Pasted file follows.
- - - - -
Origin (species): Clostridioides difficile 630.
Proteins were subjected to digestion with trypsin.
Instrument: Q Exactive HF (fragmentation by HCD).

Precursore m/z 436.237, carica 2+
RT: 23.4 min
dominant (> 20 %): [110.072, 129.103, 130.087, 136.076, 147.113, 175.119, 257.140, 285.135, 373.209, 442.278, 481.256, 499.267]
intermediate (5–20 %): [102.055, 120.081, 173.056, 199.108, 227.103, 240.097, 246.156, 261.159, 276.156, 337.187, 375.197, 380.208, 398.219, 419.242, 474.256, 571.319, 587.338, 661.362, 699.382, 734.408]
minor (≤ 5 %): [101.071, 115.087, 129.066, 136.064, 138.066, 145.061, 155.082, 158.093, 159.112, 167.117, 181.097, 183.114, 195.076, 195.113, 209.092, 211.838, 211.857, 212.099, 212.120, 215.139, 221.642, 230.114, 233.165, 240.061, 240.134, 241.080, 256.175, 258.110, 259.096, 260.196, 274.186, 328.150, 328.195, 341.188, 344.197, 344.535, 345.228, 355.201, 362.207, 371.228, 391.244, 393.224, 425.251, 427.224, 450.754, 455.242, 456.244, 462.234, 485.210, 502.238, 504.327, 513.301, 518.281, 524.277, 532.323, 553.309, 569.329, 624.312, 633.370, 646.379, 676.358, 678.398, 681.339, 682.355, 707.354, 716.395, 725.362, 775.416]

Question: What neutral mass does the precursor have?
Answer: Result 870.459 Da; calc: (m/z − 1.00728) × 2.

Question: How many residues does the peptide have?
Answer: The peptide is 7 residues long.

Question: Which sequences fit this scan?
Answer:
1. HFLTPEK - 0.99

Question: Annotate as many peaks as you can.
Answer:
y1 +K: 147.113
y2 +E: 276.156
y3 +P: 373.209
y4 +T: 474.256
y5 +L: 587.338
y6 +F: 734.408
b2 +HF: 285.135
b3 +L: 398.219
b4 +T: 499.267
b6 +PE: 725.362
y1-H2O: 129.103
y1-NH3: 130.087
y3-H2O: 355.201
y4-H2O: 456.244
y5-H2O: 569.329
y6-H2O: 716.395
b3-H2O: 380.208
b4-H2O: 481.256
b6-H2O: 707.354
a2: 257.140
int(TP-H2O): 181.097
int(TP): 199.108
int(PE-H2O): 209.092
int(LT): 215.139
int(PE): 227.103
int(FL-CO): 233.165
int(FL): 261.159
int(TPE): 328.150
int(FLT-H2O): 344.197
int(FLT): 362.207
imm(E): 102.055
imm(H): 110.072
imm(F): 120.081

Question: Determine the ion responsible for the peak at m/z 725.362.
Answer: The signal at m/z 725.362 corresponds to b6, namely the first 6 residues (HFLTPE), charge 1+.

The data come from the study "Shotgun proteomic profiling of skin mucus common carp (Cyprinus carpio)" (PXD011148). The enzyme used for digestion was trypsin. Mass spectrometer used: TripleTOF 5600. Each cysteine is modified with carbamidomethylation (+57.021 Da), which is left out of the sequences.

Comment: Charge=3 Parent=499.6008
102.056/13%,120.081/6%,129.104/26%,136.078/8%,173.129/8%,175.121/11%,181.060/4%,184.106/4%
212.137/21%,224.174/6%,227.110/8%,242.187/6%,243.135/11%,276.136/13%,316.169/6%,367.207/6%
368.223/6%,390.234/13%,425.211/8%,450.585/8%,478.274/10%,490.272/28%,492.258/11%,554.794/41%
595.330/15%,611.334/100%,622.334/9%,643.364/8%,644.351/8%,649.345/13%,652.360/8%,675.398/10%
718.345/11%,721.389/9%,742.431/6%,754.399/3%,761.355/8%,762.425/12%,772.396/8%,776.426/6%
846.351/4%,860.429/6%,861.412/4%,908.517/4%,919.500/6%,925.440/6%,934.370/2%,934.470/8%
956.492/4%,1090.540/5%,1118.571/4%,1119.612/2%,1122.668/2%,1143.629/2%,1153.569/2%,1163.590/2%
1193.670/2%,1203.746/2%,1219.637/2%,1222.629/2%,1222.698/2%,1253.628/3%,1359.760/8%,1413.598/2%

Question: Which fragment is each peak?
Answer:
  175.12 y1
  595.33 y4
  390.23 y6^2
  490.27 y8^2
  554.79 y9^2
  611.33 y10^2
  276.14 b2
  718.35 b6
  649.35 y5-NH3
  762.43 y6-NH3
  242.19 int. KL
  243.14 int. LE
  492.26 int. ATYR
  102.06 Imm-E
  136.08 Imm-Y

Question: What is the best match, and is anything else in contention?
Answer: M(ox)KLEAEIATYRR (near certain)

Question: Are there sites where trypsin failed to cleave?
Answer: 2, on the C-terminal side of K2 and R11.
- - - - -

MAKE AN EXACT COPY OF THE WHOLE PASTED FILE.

Origin (species): Clostridioides difficile 630.
Proteins were subjected to digestion with trypsin.
Instrument: Q Exactive HF (fragmentation by HCD).

Precursore m/z 436.237, carica 2+
RT: 23.4 min
dominant (> 20 %): [110.072, 129.103, 130.087, 136.076, 147.113, 175.119, 257.140, 285.135, 373.209, 442.278, 481.256, 499.267]
intermediate (5–20 %): [102.055, 120.081, 173.056, 199.108, 227.103, 240.097, 246.156, 261.159, 276.156, 337.187, 375.197, 380.208, 398.219, 419.242, 474.256, 571.319, 587.338, 661.362, 699.382, 734.408]
minor (≤ 5 %): [101.071, 115.087, 129.066, 136.064, 138.066, 145.061, 155.082, 158.093, 159.112, 167.117, 181.097, 183.114, 195.076, 195.113, 209.092, 211.838, 211.857, 212.099, 212.120, 215.139, 221.642, 230.114, 233.165, 240.061, 240.134, 241.080, 256.175, 258.110, 259.096, 260.196, 274.186, 328.150, 328.195, 341.188, 344.197, 344.535, 345.228, 355.201, 362.207, 371.228, 391.244, 393.224, 425.251, 427.224, 450.754, 455.242, 456.244, 462.234, 485.210, 502.238, 504.327, 513.301, 518.281, 524.277, 532.323, 553.309, 569.329, 624.312, 633.370, 646.379, 676.358, 678.398, 681.339, 682.355, 707.354, 716.395, 725.362, 775.416]

Question: What neutral mass does the precursor have?
Answer: Result 870.459 Da; calc: (m/z − 1.00728) × 2.

Question: How many residues does the peptide have?
Answer: The peptide is 7 residues long.

Question: Which sequences fit this scan?
Answer:
1. HFLTPEK - 0.99

Question: Annotate as many peaks as you can.
Answer:
y1 +K: 147.113
y2 +E: 276.156
y3 +P: 373.209
y4 +T: 474.256
y5 +L: 587.338
y6 +F: 734.408
b2 +HF: 285.135
b3 +L: 398.219
b4 +T: 499.267
b6 +PE: 725.362
y1-H2O: 129.103
y1-NH3: 130.087
y3-H2O: 355.201
y4-H2O: 456.244
y5-H2O: 569.329
y6-H2O: 716.395
b3-H2O: 380.208
b4-H2O: 481.256
b6-H2O: 707.354
a2: 257.140
int(TP-H2O): 181.097
int(TP): 199.108
int(PE-H2O): 209.092
int(LT): 215.139
int(PE): 227.103
int(FL-CO): 233.165
int(FL): 261.159
int(TPE): 328.150
int(FLT-H2O): 344.197
int(FLT): 362.207
imm(E): 102.055
imm(H): 110.072
imm(F): 120.081

Question: Determine the ion responsible for the peak at m/z 725.362.
Answer: The signal at m/z 725.362 corresponds to b6, namely the first 6 residues (HFLTPE), charge 1+.

The data come from the study "Shotgun proteomic profiling of skin mucus common carp (Cyprinus carpio)" (PXD011148). The enzyme used for digestion was trypsin. Mass spectrometer used: TripleTOF 5600. Each cysteine is modified with carbamidomethylation (+57.021 Da), which is left out of the sequences.

Comment: Charge=3 Parent=499.6008
102.056/13%,120.081/6%,129.104/26%,136.078/8%,173.129/8%,175.121/11%,181.060/4%,184.106/4%
212.137/21%,224.174/6%,227.110/8%,242.187/6%,243.135/11%,276.136/13%,316.169/6%,367.207/6%
368.223/6%,390.234/13%,425.211/8%,450.585/8%,478.274/10%,490.272/28%,492.258/11%,554.794/41%
595.330/15%,611.334/100%,622.334/9%,643.364/8%,644.351/8%,649.345/13%,652.360/8%,675.398/10%
718.345/11%,721.389/9%,742.431/6%,754.399/3%,761.355/8%,762.425/12%,772.396/8%,776.426/6%
846.351/4%,860.429/6%,861.412/4%,908.517/4%,919.500/6%,925.440/6%,934.370/2%,934.470/8%
956.492/4%,1090.540/5%,1118.571/4%,1119.612/2%,1122.668/2%,1143.629/2%,1153.569/2%,1163.590/2%
1193.670/2%,1203.746/2%,1219.637/2%,1222.629/2%,1222.698/2%,1253.628/3%,1359.760/8%,1413.598/2%

Question: Which fragment is each peak?
Answer:
  175.12 y1
  595.33 y4
  390.23 y6^2
  490.27 y8^2
  554.79 y9^2
  611.33 y10^2
  276.14 b2
  718.35 b6
  649.35 y5-NH3
  762.43 y6-NH3
  242.19 int. KL
  243.14 int. LE
  492.26 int. ATYR
  102.06 Imm-E
  136.08 Imm-Y

Question: What is the best match, and is anything else in contention?
Answer: M(ox)KLEAEIATYRR (near certain)

Question: Are there sites where trypsin failed to cleave?
Answer: 2, on the C-terminal side of K2 and R11.